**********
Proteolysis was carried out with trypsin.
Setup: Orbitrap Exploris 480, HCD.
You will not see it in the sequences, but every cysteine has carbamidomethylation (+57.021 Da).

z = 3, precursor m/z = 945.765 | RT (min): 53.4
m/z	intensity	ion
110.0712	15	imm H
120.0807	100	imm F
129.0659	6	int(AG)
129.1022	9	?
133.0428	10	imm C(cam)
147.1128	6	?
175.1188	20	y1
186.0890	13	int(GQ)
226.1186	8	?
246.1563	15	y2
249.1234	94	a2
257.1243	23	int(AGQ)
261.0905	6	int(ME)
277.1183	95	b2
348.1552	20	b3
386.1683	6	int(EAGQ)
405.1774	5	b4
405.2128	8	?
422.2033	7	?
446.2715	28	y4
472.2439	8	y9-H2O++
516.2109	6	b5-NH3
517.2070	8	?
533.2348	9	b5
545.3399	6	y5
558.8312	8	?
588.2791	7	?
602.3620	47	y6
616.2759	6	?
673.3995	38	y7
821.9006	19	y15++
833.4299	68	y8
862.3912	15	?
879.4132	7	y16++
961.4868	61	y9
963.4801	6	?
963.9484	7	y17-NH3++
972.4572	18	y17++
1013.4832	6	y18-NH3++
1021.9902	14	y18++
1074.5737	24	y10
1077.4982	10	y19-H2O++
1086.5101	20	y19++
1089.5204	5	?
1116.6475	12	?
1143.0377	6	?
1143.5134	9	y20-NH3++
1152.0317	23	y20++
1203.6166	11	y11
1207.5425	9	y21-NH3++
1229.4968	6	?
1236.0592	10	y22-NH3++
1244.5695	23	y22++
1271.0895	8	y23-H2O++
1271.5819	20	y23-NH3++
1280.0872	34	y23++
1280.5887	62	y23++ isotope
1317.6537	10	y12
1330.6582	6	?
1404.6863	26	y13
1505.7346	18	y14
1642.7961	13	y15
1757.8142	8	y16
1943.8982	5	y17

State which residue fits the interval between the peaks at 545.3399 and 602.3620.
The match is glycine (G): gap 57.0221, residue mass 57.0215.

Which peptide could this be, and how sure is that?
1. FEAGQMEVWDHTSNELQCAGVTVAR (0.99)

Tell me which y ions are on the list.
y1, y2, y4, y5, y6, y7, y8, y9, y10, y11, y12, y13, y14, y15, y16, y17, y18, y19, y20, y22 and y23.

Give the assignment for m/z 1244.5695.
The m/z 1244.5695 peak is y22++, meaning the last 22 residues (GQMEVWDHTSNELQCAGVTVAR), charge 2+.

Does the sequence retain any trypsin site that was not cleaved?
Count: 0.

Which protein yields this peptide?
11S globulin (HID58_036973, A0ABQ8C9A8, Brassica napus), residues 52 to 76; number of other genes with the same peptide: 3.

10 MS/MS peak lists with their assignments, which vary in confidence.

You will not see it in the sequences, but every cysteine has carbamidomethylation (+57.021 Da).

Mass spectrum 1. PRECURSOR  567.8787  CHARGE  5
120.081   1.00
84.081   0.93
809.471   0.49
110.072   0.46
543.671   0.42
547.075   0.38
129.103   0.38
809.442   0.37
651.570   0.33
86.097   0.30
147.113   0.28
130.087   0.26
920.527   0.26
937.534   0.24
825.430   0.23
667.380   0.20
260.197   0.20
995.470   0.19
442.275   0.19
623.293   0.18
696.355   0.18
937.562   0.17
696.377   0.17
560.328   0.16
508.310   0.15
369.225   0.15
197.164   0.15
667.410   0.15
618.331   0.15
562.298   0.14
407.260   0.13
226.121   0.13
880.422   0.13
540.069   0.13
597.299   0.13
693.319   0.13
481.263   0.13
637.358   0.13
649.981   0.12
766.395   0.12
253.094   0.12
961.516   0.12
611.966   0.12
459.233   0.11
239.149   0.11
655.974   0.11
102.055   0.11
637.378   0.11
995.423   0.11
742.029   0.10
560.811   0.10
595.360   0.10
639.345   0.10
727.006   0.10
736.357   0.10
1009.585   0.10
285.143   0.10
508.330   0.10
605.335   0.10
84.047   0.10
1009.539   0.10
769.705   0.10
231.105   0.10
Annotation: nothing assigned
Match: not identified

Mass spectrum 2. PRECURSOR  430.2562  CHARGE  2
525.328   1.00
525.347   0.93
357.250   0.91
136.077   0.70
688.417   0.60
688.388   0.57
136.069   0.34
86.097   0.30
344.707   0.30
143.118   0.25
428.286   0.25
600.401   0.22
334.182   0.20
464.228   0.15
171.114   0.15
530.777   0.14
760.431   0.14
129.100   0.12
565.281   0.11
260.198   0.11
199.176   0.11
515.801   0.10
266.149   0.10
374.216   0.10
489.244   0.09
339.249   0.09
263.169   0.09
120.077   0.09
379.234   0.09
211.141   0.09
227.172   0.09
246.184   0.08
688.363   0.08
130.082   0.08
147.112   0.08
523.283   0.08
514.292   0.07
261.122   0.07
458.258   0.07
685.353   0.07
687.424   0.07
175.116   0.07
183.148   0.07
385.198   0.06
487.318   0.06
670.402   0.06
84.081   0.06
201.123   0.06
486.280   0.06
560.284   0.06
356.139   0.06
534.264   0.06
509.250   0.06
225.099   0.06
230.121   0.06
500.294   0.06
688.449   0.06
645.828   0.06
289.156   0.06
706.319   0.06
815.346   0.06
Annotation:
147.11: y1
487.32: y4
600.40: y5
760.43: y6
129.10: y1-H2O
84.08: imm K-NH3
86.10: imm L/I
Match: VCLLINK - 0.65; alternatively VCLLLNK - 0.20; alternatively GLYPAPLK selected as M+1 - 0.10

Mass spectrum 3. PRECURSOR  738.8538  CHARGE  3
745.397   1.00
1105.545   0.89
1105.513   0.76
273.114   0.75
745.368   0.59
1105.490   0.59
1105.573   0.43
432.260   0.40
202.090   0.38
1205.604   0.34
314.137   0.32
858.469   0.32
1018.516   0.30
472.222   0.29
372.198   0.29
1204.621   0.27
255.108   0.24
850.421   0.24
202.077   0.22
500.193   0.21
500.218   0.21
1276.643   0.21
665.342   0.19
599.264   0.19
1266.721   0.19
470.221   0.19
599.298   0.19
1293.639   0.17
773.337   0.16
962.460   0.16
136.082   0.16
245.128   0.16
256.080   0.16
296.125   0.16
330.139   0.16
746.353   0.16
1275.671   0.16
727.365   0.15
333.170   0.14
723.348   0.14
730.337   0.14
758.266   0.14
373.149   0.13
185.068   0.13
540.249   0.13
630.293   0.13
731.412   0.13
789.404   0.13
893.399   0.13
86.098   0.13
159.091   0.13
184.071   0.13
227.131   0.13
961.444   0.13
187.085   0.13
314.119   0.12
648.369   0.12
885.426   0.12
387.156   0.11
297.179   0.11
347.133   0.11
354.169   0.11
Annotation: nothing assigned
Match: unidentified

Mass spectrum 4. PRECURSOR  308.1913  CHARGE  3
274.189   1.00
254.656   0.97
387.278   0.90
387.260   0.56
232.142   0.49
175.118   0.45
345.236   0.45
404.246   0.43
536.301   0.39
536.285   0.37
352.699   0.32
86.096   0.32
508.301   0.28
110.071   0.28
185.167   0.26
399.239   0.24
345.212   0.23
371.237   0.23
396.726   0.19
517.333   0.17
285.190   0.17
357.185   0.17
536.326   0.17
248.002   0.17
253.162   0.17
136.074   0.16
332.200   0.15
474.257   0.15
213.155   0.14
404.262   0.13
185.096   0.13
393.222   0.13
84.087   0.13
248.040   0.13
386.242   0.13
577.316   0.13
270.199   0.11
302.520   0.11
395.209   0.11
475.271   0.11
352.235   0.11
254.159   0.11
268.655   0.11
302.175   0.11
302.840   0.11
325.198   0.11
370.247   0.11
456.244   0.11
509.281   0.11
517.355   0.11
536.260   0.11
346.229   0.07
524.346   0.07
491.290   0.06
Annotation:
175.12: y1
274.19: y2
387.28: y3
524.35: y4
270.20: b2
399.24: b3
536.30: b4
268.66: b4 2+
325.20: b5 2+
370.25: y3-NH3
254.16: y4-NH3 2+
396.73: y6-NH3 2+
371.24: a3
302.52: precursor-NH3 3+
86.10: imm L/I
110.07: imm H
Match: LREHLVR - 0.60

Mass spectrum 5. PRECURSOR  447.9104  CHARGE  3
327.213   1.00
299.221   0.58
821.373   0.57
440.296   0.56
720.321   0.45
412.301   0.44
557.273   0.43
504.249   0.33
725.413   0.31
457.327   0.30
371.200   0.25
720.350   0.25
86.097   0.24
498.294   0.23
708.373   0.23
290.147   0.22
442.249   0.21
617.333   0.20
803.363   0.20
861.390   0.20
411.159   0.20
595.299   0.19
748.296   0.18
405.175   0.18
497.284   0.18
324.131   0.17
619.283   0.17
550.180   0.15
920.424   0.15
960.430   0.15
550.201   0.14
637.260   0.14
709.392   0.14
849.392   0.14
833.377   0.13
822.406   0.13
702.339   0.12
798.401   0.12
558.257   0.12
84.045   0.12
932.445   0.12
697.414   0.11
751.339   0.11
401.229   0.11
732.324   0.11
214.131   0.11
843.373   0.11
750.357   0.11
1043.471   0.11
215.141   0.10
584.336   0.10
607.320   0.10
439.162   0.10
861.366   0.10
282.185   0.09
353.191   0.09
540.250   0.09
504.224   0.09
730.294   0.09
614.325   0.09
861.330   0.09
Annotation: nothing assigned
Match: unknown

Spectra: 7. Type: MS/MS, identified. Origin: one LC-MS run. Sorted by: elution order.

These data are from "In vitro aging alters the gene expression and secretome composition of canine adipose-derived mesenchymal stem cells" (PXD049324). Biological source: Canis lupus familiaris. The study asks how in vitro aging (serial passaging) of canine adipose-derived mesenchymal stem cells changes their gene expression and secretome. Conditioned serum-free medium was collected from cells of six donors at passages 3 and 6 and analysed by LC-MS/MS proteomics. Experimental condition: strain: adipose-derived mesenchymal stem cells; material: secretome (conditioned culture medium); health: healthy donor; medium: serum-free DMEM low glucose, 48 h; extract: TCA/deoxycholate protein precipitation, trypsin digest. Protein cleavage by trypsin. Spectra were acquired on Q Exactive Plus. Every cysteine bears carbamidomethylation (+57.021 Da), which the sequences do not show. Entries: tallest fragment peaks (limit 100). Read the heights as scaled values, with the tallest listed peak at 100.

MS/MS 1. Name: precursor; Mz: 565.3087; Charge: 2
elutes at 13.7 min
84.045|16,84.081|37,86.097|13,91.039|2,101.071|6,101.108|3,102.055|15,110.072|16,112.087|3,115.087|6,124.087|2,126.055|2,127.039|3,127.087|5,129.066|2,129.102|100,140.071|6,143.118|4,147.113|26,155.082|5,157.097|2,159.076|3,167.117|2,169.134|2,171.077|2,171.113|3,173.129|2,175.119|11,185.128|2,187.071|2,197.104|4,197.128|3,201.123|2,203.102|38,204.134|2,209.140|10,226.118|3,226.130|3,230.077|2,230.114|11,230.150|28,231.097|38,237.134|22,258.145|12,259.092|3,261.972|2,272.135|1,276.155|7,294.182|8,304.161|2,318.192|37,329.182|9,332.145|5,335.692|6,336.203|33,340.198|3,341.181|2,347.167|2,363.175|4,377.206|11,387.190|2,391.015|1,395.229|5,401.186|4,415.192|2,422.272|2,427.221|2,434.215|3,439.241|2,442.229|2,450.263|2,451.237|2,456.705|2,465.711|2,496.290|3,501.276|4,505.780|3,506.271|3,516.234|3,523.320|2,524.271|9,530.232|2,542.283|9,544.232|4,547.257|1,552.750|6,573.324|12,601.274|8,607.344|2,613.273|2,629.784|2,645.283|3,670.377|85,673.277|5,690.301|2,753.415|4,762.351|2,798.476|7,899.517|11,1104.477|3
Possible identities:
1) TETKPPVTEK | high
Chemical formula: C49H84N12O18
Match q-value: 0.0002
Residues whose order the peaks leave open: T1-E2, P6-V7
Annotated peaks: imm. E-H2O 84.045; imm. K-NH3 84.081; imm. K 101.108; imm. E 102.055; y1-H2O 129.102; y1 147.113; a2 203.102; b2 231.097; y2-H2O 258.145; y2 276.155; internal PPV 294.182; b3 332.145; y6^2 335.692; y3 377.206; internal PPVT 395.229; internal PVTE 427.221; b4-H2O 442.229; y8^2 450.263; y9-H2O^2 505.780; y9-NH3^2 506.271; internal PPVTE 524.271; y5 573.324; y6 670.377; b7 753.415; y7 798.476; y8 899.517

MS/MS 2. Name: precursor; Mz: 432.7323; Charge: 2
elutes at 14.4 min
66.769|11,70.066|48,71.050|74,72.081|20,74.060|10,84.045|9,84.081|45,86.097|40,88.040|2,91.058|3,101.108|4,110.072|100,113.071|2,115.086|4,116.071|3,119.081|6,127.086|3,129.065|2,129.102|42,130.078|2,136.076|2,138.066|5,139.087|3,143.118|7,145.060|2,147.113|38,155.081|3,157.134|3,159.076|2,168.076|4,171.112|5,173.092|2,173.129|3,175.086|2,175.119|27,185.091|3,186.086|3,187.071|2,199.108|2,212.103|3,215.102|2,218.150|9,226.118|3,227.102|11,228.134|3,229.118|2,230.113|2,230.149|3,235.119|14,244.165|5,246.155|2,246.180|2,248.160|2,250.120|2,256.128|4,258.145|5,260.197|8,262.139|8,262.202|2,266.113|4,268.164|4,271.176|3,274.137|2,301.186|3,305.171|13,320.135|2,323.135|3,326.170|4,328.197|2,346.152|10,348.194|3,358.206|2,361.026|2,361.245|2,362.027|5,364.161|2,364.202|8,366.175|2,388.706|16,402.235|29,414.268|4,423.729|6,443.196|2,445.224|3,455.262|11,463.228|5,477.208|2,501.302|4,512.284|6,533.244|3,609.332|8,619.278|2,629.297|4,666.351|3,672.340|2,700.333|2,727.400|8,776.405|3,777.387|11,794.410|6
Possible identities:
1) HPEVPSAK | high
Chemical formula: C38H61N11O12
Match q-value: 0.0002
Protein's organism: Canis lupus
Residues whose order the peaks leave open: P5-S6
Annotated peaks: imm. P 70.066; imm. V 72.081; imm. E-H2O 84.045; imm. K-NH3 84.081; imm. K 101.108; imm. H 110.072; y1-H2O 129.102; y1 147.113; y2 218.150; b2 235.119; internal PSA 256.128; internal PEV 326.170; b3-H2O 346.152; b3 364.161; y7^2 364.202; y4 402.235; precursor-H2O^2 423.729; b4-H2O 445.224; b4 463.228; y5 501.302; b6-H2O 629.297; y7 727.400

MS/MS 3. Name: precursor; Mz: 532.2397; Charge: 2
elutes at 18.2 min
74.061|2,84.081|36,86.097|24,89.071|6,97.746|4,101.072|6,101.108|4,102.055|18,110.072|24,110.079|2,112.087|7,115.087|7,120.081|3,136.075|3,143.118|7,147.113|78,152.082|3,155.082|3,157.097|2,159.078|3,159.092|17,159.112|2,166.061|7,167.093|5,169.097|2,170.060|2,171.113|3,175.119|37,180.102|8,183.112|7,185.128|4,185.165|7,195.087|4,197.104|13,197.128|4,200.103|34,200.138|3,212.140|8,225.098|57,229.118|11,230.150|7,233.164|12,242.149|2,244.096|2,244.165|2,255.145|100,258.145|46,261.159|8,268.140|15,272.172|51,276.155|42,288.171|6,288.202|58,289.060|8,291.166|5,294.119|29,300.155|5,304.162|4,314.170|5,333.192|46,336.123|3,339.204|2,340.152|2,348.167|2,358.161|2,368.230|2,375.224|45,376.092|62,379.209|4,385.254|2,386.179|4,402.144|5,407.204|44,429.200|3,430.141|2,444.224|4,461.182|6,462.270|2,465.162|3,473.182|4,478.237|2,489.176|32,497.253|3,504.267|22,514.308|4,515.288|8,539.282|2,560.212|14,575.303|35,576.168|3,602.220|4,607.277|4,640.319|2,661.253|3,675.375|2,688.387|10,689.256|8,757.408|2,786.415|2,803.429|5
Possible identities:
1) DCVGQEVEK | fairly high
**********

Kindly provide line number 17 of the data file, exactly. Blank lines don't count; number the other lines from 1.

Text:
257.1243	23	int(AGQ)